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How to Make Money on Your Food Blog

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Here's how to make money on your food blog. Maybe you want to go full-time on it and quit your day job, or you'd just like it to bring in some extra income.

I was able to go full-time on my site in 2020, and it's been a dream come true. Now, the site reliably makes a great 6-figure income every year for me, but it took me six years to get to that point!

Either way, food blogging can be lucrative, but there are several things to know about it. Read on to find out how food bloggers make money!

Can I make money blogging?

The answer is yes. But (and this is a big but) it's not overnight and it takes a lot of work. I know you've seen income reports and pins on Pinterest that say "How I made $15,000 my first month of blogging" - most people make a couple of thousand dollars their first year of blogging (if that), till they figure it all out.

It's a very rare blog that makes big bucks from the start.  

There are several ways to monetize your blog but there are three things I want you to know before we talk about making money - because these things are the groundwork you'll need to lay before we go any further.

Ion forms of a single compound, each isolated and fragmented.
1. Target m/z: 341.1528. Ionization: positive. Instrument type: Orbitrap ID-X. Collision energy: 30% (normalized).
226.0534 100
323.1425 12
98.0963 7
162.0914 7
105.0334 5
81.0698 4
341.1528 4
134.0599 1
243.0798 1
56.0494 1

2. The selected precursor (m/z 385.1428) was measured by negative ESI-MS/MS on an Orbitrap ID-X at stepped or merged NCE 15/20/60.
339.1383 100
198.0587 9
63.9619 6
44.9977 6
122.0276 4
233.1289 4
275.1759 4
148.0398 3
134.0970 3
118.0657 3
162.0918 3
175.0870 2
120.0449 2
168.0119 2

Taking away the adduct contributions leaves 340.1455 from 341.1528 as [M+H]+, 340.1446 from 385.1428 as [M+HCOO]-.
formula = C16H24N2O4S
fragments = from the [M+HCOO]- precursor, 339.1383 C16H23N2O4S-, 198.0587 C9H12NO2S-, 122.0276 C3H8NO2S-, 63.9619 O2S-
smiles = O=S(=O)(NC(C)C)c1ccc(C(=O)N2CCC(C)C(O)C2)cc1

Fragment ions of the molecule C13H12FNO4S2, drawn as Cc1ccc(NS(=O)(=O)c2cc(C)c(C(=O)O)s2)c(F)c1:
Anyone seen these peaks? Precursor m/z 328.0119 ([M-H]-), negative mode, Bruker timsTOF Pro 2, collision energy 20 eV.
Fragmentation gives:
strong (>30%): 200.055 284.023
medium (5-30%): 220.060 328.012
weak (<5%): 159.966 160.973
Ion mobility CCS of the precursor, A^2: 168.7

How to Attract Traffic to Your Site

1. Creating Excellent Content

You'll really start to see some traction on your blog when you have 100 excellent posts published. This means the photos need to be high-quality, you need to have an easy-to-read layout, and offer great tips or interesting information in your post.

Please also blog on WordPress. I started on Squarespace, and it was a mistake - I thought Wix and Squarespace were easier to use than WordPress. As soon as I switched to WP and had access to the Yoast plugin and a recipe card, my traffic doubled.

Additionally, your site needs to be fast. If you're a new blogger, you can start on cheaper hosting like Siteground or Bluehost, but they are honestly not very good hosts when you have more traffic. Once I started to get 30,000 pageviews a month, I switched to BigScoots hosting and have been very happy.

Also, give people what they want - I know this seems obvious, but really do it. People like things that are either easy and quick or have great step-by-step instructions. Don't just write about what you like without thinking of your target audience.

If you have a food blog, remember not everyone is as comfortable in the kitchen as you are - so err on the side of more instructions and tips